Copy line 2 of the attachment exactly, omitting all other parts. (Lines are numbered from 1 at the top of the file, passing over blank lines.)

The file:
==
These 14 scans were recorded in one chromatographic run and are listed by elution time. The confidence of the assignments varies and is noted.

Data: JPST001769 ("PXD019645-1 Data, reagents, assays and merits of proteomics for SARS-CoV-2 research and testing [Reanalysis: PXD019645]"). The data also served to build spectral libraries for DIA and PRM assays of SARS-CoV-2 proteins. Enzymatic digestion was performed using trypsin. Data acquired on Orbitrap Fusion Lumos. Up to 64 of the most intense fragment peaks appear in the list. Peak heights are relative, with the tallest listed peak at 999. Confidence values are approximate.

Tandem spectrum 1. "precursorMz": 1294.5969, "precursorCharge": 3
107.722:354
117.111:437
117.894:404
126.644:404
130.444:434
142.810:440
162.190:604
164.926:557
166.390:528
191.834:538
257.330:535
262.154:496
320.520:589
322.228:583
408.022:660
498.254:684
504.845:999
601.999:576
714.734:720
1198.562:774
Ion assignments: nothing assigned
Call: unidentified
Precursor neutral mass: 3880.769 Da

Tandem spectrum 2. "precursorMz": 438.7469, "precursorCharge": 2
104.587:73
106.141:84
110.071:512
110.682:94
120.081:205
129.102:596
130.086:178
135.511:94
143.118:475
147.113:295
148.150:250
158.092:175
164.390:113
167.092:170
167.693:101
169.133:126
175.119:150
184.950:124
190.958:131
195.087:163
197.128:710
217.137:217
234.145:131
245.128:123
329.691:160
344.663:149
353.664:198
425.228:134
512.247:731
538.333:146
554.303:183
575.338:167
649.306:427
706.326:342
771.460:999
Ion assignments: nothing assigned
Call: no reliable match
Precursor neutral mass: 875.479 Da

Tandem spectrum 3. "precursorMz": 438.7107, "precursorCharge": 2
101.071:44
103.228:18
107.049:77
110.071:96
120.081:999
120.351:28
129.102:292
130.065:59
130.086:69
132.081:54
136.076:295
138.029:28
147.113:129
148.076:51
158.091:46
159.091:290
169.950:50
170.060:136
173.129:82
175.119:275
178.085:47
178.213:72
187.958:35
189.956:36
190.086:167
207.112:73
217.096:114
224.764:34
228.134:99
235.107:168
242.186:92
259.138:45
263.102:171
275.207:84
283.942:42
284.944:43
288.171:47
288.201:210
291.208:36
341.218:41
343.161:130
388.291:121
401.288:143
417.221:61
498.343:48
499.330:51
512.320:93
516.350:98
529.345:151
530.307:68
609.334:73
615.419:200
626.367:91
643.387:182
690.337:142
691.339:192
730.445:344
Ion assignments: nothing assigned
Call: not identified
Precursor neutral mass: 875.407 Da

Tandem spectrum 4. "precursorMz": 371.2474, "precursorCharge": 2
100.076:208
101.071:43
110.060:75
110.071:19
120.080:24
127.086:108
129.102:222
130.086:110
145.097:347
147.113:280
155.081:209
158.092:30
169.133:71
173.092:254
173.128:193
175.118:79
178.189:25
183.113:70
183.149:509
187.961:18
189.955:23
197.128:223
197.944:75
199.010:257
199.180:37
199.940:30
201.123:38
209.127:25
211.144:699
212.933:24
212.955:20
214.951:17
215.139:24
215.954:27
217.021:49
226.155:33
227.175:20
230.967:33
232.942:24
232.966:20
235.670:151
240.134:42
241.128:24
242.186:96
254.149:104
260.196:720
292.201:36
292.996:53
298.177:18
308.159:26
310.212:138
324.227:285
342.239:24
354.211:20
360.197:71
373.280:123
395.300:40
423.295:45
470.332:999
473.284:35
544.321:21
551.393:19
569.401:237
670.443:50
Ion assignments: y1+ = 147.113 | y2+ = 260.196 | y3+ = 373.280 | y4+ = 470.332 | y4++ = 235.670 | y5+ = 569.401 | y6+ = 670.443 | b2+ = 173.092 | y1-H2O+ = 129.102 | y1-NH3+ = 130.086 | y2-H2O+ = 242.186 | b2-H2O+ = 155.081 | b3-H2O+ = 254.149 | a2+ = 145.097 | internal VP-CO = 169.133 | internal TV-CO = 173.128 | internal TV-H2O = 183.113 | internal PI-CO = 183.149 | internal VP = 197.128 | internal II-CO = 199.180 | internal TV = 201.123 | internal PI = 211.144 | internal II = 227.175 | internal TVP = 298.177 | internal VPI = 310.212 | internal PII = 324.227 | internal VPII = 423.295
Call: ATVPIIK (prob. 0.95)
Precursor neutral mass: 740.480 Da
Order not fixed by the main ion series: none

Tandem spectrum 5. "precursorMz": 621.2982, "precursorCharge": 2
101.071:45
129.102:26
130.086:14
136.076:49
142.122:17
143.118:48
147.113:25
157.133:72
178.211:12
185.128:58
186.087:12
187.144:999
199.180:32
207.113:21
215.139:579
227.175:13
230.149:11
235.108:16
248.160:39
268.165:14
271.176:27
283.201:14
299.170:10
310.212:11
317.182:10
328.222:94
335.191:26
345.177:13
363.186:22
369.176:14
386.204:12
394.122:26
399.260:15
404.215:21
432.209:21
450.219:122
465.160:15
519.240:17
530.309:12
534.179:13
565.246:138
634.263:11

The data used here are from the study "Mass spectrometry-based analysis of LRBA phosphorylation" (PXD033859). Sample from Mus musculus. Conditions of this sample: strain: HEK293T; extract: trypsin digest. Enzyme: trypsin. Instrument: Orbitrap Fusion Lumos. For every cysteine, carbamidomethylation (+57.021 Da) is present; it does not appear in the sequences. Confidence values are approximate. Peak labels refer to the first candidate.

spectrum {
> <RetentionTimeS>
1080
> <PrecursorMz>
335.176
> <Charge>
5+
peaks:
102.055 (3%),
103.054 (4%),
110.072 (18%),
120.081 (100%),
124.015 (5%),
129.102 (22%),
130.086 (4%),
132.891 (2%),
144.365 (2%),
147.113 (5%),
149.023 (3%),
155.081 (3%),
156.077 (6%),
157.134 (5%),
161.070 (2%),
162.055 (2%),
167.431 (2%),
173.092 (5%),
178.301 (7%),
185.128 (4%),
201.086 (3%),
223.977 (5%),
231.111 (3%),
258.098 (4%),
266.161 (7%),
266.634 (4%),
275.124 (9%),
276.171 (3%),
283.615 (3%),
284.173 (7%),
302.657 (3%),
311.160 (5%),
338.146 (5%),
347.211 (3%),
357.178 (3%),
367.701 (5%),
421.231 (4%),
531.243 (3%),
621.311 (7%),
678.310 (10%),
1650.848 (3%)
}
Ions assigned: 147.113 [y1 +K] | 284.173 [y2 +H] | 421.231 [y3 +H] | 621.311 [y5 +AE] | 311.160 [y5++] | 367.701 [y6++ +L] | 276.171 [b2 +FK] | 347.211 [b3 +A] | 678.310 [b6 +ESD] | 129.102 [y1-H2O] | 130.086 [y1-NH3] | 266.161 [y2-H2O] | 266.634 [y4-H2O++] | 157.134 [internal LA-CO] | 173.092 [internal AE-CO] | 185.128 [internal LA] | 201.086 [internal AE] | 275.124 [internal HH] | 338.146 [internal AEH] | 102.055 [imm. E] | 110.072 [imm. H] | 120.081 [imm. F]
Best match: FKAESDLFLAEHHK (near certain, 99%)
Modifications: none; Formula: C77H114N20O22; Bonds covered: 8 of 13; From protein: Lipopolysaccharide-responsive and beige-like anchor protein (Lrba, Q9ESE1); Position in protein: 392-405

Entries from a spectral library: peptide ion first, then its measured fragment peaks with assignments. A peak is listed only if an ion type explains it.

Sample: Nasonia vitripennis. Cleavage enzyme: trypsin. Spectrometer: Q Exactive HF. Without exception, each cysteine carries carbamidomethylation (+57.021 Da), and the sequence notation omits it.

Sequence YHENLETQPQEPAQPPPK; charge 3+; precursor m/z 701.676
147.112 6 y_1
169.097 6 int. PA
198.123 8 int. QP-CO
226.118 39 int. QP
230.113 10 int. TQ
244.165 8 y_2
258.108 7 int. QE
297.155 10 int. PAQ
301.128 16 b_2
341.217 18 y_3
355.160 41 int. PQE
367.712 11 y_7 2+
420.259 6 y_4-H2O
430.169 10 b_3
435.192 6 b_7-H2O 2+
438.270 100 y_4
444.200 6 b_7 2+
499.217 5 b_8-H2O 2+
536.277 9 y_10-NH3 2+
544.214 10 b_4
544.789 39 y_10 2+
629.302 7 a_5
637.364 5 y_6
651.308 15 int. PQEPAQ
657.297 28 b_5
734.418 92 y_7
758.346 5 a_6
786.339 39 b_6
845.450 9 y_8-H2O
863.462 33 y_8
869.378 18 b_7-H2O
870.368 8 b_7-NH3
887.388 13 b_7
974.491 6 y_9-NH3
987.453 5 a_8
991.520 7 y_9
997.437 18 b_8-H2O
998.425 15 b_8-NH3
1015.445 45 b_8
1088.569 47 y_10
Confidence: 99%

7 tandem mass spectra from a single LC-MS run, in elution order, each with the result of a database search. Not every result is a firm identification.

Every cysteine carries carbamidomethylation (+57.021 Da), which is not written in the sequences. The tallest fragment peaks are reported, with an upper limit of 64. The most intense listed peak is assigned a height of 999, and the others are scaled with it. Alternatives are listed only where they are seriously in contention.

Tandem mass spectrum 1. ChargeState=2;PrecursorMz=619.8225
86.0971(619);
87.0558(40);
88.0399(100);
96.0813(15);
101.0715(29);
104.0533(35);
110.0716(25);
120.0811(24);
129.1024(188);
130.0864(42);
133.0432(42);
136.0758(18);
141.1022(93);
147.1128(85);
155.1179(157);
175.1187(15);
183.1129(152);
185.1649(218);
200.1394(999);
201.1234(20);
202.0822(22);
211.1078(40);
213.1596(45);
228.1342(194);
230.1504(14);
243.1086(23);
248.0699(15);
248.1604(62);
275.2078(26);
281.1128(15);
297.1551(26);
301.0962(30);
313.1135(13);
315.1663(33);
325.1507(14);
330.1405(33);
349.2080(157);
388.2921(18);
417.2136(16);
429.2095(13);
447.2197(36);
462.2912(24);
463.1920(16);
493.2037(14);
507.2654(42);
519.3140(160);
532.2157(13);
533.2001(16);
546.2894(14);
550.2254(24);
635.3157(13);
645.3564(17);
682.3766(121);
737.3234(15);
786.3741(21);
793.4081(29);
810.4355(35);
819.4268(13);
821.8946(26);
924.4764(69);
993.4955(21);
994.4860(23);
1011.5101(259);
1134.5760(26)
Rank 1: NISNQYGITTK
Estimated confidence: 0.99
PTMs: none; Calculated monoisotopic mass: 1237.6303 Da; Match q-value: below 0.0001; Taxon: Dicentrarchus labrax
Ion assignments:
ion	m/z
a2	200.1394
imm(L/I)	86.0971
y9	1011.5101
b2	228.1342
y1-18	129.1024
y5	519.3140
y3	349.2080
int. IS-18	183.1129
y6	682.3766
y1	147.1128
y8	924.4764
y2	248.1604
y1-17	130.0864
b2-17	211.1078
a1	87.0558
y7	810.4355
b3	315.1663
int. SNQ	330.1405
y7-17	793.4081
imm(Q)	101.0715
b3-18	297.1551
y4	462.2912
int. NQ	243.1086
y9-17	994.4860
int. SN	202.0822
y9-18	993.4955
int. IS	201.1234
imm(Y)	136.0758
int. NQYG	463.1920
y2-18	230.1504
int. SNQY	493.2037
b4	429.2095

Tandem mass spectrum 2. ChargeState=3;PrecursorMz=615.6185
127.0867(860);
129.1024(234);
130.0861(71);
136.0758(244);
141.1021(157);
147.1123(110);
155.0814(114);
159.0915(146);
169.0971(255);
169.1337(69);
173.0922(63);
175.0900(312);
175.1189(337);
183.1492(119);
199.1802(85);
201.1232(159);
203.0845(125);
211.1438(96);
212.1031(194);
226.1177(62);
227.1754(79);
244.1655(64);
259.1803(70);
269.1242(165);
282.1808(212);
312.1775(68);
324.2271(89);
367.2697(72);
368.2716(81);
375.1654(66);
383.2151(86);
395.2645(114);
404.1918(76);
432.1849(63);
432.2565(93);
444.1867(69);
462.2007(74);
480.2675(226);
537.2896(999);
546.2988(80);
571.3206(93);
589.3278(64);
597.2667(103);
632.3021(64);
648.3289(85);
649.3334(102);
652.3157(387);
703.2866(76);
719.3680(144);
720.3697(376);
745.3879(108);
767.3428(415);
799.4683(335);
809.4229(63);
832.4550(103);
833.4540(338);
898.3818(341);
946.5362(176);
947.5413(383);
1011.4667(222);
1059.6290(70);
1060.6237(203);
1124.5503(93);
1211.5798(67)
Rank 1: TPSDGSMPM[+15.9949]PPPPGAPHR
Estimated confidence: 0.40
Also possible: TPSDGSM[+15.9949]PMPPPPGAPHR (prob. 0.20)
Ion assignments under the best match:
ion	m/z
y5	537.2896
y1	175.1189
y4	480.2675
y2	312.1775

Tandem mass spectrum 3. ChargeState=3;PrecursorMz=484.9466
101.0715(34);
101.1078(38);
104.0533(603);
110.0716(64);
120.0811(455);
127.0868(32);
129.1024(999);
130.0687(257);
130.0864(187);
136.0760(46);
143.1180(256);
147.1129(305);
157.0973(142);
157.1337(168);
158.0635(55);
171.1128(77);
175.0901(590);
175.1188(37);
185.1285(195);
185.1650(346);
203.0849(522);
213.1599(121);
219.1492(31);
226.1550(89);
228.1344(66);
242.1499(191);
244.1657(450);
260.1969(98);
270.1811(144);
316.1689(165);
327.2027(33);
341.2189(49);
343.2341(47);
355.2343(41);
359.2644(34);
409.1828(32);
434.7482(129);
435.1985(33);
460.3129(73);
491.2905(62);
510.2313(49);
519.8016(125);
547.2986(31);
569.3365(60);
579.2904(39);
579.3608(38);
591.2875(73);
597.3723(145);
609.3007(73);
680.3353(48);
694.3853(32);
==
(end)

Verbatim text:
Data: JPST001769 ("PXD019645-1 Data, reagents, assays and merits of proteomics for SARS-CoV-2 research and testing [Reanalysis: PXD019645]"). The data also served to build spectral libraries for DIA and PRM assays of SARS-CoV-2 proteins. Enzymatic digestion was performed using trypsin. Data acquired on Orbitrap Fusion Lumos. Up to 64 of the most intense fragment peaks appear in the list. Peak heights are relative, with the tallest listed peak at 999. Confidence values are approximate.